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Onward 2020 Full Movie Reviews


This originally ran on March 6, and we are re-running because of its early VOD drop.

Onward” springs from a deeply personal place and nestles on a heartbreaking premise: the possibility of being able to spend just one more day with a parent who has passed away.

But the high-energy, pop-culture-heavy result feels frantically eager to please until it tries to yank at your heartstrings in the by-now-familiar formula of Pixar Animation. (And of course, the idea of a deceased parent as a crucial plot point is practically on page one of the Disney playbook. My 10-year-old son even commented on this while walking back to the car after a Saturday morning screening.) The film is episodic in structure, leaping from one place to get one thing before leaping to another place to get another, and so on and so on in a series of breathless fetch quests. But in the few moments when it settles down and allows its characters to interact with one another in a meaningful way, “Onward” provides a glimpse of what director and co-writer Dan Scanlon probably was aiming for in sharing an intimate piece of his childhood on the big screen.

The latest Pixar animation, Onward is heartfelt, slickly executed and potently effective as both a rousing adventure and a tear-jerker. But compared to the very best of Pixar’s output, this can’t help but feel like second-tier stuff. Set in a world in which magic has atrophied from lack of use, where unicorns are trash-scavenging vermin, where chubby centaurs rely on four wheels rather than galloping forth on four legs, Onward is, like so many Pixar movies before it, a deft blend of fanciful and relatable.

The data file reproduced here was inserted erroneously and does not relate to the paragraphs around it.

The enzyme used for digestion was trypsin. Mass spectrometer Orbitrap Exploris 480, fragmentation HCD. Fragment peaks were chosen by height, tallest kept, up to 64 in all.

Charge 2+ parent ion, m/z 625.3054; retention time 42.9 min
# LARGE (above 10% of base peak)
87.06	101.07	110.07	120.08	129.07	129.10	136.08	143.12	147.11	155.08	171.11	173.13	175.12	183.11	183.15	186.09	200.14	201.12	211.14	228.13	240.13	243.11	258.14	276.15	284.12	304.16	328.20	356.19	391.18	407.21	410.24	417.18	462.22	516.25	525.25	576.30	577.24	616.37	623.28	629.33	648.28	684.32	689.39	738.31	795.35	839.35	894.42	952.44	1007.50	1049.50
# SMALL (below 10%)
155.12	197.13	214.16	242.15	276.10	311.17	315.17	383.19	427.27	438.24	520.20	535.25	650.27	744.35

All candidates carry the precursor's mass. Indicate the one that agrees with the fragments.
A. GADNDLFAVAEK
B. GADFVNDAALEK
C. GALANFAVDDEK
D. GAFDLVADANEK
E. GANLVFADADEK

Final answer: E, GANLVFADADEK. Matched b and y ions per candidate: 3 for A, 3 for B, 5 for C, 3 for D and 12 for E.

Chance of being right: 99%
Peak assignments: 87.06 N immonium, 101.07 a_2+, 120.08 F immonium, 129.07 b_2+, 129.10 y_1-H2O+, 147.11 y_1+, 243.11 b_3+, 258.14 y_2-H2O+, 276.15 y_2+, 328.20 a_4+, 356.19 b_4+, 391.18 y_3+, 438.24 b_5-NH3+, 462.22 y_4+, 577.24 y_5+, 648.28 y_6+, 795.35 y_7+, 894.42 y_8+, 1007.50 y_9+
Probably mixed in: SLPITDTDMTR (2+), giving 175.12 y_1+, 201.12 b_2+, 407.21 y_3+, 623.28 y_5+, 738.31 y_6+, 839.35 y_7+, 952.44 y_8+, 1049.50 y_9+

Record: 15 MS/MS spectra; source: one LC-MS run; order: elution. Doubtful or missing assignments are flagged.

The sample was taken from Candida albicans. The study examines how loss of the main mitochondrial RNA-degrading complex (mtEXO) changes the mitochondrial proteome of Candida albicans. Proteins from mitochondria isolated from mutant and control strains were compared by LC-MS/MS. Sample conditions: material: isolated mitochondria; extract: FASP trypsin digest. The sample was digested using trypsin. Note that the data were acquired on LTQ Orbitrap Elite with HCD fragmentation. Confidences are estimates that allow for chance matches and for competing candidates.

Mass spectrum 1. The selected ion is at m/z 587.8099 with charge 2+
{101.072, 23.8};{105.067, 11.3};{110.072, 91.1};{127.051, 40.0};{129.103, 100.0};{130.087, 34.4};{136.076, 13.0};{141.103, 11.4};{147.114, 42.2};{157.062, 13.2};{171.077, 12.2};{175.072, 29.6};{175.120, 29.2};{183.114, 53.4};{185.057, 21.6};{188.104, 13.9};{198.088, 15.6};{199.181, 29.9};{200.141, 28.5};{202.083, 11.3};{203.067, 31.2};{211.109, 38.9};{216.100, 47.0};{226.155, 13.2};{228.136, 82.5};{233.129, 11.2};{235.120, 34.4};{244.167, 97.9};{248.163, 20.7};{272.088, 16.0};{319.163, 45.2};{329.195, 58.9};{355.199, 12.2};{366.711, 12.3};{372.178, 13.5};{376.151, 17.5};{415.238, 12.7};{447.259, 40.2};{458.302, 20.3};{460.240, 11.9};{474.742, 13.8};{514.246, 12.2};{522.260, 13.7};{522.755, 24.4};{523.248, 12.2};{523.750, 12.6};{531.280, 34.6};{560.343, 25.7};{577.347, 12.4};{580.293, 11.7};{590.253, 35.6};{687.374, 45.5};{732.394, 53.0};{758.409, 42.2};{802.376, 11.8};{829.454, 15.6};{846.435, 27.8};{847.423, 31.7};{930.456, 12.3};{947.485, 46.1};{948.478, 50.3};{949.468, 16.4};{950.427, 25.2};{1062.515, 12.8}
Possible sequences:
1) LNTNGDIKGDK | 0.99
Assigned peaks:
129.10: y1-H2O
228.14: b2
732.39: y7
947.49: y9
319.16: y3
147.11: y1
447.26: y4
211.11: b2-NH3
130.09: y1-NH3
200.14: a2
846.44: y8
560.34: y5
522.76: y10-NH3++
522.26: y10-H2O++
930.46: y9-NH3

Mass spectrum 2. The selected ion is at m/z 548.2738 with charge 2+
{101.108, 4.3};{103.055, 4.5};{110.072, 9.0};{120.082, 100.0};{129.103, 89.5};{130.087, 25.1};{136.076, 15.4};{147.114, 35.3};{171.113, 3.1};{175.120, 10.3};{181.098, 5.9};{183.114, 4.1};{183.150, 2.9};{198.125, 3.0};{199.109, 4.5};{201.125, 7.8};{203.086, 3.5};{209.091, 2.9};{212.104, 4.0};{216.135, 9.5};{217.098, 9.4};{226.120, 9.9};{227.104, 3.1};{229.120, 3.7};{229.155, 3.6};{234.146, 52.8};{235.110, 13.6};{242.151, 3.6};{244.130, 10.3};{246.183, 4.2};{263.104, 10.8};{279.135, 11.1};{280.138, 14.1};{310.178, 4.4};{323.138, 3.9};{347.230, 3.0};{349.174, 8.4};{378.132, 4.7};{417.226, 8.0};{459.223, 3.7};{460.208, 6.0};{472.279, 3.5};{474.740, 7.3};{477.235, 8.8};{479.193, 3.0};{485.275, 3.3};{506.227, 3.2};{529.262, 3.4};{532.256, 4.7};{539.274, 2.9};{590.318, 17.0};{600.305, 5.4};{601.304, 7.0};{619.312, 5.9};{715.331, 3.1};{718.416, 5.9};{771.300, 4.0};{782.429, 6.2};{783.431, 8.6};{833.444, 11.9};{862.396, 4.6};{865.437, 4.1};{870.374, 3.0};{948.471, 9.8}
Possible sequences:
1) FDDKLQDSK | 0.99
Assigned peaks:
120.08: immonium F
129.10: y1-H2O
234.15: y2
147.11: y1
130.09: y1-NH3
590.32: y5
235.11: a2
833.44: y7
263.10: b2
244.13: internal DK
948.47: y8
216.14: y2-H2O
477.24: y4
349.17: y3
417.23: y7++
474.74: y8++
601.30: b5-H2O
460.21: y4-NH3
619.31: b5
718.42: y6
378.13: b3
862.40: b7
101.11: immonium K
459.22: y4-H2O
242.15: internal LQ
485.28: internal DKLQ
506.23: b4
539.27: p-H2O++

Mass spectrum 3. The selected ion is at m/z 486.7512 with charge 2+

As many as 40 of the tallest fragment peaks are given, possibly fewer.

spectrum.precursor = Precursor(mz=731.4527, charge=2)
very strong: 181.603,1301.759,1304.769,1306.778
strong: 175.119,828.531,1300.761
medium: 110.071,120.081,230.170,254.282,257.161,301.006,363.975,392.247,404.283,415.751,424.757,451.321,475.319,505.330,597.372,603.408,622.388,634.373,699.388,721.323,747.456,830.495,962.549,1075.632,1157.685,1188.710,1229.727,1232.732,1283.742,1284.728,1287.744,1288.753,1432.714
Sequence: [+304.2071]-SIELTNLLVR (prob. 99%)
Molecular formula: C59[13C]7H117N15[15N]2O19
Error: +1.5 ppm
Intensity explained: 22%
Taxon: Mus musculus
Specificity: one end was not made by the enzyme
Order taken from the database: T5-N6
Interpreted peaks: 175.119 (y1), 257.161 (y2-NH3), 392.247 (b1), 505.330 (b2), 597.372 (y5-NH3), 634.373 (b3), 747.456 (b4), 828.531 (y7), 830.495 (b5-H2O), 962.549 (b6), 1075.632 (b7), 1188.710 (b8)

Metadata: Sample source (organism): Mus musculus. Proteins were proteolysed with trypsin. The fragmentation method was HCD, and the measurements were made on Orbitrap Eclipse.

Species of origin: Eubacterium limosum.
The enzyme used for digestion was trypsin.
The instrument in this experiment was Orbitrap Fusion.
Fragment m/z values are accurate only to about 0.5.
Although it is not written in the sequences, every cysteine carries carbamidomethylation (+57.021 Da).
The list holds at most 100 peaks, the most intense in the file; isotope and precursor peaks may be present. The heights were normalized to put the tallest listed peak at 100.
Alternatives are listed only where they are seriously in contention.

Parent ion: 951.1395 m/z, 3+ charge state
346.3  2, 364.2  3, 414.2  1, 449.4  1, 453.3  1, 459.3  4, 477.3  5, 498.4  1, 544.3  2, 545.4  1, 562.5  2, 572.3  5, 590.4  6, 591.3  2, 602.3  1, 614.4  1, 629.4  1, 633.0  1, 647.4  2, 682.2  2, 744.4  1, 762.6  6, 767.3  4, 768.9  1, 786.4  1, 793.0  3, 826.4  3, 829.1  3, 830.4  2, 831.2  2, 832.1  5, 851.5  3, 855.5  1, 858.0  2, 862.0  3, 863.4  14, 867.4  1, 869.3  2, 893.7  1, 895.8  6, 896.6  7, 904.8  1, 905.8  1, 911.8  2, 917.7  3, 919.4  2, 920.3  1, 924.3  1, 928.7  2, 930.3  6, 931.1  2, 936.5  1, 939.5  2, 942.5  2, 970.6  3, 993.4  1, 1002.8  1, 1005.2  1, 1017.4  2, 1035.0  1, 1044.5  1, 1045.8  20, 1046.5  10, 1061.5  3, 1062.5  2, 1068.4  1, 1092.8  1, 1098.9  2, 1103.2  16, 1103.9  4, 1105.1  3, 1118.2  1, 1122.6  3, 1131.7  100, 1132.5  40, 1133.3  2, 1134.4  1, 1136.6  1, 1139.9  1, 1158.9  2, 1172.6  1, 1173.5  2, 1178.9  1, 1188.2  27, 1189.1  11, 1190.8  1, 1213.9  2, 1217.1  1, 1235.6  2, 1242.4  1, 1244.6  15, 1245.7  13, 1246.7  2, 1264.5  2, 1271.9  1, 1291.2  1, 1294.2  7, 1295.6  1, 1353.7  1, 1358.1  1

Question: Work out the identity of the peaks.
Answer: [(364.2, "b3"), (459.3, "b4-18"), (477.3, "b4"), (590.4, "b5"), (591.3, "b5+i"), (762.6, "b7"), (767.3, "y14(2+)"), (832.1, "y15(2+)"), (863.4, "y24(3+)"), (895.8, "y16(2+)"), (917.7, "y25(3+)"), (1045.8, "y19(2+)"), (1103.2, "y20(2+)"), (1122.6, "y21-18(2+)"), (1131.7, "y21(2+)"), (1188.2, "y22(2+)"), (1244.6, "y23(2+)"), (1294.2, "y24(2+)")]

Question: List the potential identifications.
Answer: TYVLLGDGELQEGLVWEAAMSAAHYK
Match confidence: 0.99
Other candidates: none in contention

The backdrop, rendered in a purple-heavy palette that looks like a visual representation of acute sinus pain, is a stridently realized fantasy world; the story is down to earth and domestic, exploring the frayed bond between two brothers, Ian (voiced by Tom Holland) and Barley (Chris Pratt, exuberant), who lost their father before they got to know him. It’s the emotional rather than the visual element that does the heavy lifting.

A posthumous magical gift left for the sons gives them the chance to bring the father back from the dead for one day only. But the boys botch the spell and summon just the lower half of their father. This is not as macabre as it might have been: reanimated Pops is filled with a soft glow of enchantment rather than slopping entrails and viscera. But, hoping for closure or at least a few words of conversation, the boys set off on a perilous journey to finish the spell.

The key elements – a quest, newfound respect in an antagonistic relationship – are familiar from pretty much every Pixar from Toy Story onwards. But perhaps the closest thematic parallels are with Inside Out: both pictures, after all, are about negotiating a bump in the road of childhood. But while Inside Out is dizzyingly inventive, Onward feels a touch derivative at times: the world in which it unfolds is not a million troll-steps away from that of Shrek.

Still, the emotional impact is true and clean. The fractious bond between the brothers and their aching anger at the loss of a parent is evoked with exquisite sorrow and clarity.


Teenage elf brothers Ian and Barley embark on a magical quest to spend one more day with their late father. Like any good adventure, their journey is filled with cryptic maps, impossible obstacles and unimaginable discoveries. But when dear Mom finds out her sons are missing, she teams up with the legendary manticore to bring her beloved boys back home.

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